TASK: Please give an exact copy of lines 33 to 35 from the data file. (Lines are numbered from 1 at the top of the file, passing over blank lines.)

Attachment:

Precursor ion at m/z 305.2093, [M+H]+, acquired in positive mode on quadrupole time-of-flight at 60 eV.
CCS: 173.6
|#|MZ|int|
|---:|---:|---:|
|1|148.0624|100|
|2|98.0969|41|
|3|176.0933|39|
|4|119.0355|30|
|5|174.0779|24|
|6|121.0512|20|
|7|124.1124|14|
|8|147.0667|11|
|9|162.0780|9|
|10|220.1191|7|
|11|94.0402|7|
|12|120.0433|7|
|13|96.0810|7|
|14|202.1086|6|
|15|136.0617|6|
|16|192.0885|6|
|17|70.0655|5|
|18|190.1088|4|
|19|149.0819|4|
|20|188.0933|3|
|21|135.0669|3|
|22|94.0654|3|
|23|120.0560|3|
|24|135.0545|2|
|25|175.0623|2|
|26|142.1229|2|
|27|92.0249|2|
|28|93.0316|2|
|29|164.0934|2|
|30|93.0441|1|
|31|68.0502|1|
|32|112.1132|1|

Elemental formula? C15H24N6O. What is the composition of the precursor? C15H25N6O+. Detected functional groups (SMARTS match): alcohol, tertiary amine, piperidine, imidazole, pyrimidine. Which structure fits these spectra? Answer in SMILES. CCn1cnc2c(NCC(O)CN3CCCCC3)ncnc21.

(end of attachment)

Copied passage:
|29|164.0934|2|
|30|93.0441|1|
|31|68.0502|1|